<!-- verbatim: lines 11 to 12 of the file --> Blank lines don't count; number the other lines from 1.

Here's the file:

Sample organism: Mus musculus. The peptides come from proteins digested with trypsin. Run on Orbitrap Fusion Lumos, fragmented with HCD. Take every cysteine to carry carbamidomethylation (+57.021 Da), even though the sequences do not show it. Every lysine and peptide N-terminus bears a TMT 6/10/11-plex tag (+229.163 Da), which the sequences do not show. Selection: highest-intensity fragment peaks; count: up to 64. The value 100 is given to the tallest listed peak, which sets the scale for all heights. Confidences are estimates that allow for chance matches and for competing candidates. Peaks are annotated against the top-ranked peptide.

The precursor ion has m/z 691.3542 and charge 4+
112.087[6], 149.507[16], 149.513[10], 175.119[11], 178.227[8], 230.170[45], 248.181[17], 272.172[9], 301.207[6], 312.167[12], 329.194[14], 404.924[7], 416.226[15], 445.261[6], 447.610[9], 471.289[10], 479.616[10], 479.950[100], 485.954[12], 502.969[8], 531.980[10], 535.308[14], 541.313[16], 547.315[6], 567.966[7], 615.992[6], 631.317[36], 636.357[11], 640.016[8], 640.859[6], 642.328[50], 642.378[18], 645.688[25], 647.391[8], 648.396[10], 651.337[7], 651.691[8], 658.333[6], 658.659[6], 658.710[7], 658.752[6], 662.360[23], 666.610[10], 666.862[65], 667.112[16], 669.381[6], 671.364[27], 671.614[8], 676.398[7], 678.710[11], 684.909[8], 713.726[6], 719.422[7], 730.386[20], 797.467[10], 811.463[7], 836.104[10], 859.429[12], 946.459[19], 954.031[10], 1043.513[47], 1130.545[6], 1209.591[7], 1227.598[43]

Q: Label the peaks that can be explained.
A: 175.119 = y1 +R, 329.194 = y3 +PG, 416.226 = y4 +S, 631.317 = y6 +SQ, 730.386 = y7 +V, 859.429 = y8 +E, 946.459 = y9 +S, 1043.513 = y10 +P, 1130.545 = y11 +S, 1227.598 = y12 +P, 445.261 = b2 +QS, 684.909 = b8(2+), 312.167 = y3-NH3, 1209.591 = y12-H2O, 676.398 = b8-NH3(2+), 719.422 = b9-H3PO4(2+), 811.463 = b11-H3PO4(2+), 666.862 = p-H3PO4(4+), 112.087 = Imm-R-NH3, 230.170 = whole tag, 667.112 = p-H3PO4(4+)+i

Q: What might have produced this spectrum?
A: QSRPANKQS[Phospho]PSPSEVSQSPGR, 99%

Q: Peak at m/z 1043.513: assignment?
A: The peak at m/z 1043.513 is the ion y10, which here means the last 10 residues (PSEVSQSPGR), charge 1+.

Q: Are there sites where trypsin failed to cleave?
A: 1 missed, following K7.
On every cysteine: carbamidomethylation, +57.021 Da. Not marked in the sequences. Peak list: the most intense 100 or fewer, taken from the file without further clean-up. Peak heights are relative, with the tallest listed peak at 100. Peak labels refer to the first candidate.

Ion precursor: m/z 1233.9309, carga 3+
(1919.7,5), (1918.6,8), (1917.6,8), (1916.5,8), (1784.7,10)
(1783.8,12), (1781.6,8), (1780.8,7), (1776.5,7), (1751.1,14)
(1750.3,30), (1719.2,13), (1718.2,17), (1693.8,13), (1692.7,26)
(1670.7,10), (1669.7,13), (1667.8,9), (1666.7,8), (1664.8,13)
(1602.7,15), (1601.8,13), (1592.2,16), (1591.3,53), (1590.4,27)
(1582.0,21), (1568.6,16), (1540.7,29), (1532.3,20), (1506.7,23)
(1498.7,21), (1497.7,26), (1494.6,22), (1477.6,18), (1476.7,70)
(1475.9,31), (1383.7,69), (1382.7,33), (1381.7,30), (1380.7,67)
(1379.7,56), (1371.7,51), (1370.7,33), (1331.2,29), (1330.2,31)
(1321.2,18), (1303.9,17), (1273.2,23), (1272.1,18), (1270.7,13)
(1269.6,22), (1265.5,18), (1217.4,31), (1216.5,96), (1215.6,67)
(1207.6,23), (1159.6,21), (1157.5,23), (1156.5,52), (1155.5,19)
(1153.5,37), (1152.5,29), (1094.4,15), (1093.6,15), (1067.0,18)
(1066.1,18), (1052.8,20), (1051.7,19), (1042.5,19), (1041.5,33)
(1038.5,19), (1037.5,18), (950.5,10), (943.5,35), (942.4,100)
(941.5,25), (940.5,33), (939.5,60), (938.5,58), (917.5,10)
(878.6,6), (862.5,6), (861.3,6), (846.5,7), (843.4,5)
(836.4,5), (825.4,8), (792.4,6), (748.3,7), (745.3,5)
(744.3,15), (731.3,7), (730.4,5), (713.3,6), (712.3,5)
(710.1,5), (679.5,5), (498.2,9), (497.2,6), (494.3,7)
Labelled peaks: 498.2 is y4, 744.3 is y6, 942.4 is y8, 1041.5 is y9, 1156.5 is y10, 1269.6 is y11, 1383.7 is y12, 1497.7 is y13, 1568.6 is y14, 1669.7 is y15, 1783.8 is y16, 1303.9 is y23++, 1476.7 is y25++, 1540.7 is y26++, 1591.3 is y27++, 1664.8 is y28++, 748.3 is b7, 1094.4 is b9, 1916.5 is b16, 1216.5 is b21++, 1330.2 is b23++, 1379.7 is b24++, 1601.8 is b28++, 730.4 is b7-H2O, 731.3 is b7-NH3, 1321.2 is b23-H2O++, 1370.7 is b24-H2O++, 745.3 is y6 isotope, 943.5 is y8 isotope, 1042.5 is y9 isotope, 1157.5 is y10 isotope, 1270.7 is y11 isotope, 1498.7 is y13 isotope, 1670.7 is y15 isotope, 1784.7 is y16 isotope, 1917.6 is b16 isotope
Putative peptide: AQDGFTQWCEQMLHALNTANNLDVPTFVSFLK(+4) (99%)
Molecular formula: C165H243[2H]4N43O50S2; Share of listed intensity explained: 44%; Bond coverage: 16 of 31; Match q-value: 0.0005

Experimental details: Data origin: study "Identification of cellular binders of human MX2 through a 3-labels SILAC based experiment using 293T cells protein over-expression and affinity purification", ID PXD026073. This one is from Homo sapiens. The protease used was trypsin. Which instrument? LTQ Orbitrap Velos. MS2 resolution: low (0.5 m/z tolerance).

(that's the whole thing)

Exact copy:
A: 1 missed, following K7.
On every cysteine: carbamidomethylation, +57.021 Da. Not marked in the sequences. Peak list: the most intense 100 or fewer, taken from the file without further clean-up. Peak heights are relative, with the tallest listed peak at 100. Peak labels refer to the first candidate.